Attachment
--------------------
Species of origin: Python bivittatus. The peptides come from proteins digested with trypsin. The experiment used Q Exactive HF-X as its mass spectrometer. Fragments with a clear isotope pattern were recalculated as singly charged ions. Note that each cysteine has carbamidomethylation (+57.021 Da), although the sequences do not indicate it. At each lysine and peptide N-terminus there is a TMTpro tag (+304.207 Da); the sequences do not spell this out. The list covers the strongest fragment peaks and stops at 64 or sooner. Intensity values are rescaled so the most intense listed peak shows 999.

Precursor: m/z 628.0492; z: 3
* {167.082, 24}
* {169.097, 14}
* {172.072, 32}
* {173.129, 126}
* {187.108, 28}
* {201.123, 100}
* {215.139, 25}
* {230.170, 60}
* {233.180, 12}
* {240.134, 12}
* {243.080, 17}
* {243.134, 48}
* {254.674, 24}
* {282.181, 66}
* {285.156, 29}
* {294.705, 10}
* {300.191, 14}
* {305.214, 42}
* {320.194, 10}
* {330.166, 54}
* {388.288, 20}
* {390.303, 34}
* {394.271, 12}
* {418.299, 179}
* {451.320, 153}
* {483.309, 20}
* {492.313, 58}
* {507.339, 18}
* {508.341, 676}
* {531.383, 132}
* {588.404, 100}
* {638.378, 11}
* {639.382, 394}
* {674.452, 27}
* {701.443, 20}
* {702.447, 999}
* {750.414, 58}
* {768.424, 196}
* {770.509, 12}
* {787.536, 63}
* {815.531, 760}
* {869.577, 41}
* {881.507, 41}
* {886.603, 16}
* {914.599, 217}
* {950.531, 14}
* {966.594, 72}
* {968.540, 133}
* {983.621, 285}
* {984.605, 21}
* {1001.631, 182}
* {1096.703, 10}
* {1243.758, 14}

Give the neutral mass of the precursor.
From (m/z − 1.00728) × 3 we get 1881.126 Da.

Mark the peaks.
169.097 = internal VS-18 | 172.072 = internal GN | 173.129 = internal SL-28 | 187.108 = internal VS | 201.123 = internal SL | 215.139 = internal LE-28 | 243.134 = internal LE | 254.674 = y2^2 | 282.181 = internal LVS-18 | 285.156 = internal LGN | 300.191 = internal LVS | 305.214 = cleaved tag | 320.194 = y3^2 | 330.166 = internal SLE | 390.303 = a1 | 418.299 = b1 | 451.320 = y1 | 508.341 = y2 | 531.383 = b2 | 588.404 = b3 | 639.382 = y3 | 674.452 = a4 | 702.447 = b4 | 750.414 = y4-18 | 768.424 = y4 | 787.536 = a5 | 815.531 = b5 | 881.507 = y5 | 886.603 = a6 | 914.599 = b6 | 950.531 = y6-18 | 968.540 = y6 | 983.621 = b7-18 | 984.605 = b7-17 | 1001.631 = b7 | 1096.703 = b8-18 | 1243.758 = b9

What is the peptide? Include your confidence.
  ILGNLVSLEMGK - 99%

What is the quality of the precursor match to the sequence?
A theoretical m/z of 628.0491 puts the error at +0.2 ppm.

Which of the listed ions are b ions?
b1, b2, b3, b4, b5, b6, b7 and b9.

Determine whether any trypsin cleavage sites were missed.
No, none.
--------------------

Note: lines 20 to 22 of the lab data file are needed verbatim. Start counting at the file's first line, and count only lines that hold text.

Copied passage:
* {305.214, 42}
* {320.194, 10}
* {330.166, 54}